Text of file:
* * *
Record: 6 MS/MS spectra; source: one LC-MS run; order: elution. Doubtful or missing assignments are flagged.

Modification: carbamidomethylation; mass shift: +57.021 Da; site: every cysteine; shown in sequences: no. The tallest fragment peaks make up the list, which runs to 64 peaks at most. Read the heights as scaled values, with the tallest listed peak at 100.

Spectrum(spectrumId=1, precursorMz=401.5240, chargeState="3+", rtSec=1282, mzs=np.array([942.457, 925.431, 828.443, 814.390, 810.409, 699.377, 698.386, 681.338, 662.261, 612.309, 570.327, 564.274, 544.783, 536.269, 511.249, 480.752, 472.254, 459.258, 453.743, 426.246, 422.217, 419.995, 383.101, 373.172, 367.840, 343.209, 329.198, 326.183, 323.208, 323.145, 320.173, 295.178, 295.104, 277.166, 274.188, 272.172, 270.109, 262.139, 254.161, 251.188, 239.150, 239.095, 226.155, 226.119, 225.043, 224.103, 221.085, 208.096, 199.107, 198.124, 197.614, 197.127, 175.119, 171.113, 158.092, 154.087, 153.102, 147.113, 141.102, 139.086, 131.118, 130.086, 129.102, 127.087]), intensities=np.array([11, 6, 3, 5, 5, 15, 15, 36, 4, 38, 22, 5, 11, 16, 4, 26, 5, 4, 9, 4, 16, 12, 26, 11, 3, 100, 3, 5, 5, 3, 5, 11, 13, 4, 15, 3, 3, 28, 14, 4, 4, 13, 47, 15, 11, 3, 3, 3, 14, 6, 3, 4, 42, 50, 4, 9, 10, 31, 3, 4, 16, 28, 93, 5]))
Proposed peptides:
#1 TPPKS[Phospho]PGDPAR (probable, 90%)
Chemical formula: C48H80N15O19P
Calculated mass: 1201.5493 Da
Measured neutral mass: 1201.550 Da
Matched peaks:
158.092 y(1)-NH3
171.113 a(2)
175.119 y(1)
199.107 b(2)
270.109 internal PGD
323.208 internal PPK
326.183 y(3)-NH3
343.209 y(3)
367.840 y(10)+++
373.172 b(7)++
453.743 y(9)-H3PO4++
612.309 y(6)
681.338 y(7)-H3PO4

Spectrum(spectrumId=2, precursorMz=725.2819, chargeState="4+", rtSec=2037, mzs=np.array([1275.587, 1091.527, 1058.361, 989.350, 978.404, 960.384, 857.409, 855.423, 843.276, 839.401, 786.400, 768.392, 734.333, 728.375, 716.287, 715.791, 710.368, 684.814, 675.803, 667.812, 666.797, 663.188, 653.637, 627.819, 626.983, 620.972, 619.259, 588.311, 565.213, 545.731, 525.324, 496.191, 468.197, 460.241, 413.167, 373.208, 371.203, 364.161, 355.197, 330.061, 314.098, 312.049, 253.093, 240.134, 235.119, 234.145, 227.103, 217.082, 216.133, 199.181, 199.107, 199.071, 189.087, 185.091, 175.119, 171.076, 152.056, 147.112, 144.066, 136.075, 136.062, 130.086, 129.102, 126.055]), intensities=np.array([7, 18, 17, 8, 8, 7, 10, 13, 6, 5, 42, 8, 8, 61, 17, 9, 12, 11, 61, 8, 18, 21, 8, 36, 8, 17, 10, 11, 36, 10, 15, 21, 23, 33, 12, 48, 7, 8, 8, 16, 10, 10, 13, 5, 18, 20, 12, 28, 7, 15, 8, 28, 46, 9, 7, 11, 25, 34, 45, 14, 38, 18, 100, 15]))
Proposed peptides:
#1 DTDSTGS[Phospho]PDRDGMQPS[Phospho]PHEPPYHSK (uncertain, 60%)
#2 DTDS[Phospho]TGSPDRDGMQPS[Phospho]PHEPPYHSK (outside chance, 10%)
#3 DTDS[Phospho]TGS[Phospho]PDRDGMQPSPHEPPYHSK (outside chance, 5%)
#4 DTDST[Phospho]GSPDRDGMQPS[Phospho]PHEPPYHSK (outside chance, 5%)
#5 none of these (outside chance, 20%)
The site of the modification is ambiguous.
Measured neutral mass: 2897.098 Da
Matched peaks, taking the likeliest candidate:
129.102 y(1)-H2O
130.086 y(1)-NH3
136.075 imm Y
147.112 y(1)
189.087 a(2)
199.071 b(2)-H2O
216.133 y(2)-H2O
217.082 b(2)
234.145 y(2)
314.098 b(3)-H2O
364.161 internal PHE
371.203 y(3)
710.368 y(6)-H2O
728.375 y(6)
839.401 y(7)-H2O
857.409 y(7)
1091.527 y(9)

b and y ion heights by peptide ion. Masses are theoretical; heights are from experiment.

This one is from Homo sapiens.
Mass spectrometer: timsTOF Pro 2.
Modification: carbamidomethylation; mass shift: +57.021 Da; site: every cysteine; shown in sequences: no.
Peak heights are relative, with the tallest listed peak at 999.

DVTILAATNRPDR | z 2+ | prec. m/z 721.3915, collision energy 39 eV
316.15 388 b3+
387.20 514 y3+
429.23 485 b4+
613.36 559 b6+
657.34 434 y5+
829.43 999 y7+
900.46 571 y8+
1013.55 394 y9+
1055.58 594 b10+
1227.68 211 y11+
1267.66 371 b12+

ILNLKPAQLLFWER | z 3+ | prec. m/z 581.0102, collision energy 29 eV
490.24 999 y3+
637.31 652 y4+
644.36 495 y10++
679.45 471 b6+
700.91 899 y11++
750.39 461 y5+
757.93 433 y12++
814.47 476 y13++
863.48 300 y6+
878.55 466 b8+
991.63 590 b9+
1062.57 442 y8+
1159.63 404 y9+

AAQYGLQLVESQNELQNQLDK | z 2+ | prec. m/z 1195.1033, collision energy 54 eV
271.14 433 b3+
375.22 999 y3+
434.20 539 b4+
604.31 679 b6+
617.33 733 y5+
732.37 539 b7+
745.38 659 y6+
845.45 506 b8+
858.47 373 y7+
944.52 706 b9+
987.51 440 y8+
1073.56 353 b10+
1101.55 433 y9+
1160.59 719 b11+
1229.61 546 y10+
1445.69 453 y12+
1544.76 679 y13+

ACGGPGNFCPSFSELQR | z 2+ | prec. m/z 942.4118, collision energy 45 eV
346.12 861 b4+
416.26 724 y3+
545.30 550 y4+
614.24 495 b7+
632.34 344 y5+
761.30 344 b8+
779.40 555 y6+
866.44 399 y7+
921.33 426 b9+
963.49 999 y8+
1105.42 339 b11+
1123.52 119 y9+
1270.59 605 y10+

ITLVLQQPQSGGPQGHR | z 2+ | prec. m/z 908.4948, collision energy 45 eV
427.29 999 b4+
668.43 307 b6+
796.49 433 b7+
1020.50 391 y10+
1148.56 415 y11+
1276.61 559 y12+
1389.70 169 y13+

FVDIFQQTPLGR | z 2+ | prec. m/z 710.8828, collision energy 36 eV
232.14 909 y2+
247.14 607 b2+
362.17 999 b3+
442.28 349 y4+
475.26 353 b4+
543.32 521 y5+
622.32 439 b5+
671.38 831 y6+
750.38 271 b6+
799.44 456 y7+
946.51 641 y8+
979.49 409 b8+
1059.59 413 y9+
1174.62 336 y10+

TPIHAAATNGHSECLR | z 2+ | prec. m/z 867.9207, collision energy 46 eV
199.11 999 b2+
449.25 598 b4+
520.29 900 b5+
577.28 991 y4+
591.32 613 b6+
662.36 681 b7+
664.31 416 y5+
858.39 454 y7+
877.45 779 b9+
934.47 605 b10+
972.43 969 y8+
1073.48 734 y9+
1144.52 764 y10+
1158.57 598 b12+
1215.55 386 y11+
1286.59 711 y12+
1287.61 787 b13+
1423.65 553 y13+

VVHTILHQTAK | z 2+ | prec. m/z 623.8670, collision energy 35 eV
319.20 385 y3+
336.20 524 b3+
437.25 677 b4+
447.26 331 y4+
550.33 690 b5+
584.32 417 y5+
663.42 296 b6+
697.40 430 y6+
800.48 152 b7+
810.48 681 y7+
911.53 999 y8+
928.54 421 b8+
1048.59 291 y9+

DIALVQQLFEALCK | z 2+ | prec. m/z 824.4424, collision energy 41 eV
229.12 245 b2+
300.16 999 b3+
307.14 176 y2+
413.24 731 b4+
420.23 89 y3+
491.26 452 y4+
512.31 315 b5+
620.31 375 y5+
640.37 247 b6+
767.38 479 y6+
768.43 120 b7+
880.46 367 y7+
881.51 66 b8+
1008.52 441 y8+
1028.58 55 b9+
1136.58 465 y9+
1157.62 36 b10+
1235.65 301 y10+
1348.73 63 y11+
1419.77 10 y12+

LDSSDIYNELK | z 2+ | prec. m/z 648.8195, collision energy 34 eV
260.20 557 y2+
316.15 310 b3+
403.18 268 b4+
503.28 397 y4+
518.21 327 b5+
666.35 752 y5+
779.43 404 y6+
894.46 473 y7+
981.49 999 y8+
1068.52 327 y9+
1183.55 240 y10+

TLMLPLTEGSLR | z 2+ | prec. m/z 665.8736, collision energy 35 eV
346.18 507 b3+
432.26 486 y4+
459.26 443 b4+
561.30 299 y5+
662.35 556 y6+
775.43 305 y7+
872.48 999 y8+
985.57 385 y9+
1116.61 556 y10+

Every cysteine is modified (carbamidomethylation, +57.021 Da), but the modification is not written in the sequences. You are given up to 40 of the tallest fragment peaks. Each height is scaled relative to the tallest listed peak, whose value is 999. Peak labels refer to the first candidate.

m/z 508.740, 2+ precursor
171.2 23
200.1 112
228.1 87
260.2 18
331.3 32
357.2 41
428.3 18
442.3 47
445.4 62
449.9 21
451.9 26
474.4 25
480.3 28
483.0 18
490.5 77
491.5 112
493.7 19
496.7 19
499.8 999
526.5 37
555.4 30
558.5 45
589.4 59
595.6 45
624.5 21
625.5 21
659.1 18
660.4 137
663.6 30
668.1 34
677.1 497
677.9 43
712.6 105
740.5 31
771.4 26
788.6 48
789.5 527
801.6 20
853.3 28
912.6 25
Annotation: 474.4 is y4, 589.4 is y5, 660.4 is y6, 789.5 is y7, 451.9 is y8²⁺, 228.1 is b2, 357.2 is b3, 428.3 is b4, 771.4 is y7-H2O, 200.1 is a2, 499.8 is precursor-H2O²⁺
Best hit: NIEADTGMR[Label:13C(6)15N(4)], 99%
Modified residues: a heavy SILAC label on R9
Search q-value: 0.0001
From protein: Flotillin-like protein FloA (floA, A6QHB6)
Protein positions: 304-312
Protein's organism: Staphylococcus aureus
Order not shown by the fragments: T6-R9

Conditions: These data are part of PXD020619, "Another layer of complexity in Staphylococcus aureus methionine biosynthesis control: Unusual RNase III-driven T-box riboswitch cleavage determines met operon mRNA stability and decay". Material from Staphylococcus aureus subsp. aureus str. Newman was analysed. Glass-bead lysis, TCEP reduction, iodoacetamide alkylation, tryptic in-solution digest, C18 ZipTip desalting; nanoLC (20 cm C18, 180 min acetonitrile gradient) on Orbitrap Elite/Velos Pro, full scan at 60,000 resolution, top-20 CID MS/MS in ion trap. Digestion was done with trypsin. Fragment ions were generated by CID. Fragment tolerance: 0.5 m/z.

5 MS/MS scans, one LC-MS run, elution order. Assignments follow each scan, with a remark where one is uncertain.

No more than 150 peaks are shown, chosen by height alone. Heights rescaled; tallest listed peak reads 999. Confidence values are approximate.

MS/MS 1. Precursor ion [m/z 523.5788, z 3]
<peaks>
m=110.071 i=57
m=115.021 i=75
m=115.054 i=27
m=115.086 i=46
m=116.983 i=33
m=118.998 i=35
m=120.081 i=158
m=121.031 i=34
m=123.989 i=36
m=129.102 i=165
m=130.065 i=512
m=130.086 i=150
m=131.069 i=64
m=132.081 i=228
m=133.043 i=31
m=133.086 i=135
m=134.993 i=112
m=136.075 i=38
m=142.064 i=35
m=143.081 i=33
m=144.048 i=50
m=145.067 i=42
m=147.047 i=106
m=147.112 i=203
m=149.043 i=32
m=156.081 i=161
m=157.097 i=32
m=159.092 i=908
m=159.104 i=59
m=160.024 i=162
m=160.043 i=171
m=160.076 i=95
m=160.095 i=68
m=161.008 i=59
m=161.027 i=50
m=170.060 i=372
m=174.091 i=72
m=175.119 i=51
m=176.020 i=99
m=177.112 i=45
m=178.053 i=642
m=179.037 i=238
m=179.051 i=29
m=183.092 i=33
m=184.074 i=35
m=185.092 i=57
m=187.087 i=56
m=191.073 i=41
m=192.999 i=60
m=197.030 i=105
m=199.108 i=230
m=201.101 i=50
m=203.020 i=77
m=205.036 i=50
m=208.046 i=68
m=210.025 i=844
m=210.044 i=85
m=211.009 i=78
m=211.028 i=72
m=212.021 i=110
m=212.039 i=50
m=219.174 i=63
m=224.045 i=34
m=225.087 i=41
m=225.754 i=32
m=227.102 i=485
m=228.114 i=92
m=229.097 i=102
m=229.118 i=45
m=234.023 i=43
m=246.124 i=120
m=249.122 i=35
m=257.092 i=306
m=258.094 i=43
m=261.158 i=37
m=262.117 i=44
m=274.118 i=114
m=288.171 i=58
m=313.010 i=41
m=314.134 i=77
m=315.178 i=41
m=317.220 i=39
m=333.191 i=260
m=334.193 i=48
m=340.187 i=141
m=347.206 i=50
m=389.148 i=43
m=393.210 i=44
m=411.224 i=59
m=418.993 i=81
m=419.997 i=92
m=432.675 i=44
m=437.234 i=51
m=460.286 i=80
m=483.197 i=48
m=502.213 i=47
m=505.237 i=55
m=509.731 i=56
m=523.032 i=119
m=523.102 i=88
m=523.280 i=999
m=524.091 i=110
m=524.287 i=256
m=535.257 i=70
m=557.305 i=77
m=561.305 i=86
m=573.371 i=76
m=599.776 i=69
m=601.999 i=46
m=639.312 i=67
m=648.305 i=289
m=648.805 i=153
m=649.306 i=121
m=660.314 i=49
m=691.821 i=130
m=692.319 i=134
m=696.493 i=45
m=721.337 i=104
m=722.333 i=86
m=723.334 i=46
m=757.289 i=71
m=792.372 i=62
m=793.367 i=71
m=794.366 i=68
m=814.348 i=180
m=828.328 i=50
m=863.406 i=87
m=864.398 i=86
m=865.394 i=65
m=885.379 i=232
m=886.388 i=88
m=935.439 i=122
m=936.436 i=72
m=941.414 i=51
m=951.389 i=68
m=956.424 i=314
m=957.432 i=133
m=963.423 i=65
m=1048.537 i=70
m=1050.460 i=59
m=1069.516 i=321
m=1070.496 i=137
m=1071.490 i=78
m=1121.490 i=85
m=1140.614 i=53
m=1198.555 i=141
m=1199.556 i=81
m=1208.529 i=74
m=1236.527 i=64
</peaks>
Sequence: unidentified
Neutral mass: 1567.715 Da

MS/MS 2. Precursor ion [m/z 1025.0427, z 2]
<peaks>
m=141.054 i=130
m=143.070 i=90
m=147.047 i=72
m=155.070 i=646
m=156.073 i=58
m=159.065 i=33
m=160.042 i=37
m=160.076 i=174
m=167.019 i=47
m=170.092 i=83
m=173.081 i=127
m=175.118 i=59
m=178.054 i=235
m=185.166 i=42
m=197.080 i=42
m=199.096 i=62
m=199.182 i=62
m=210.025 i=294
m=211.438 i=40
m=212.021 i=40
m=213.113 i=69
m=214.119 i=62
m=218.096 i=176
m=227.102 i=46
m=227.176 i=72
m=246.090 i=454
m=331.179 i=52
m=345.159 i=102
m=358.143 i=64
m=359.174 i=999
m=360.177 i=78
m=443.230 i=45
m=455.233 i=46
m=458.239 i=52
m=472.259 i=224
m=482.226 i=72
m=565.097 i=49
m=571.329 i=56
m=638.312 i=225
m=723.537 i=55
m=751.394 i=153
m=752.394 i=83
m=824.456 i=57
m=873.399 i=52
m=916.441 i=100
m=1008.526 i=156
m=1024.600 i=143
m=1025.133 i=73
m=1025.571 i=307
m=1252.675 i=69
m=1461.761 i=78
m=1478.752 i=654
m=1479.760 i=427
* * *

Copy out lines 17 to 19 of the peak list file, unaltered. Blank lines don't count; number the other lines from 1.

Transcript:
343.209 y(3)
367.840 y(10)+++
373.172 b(7)++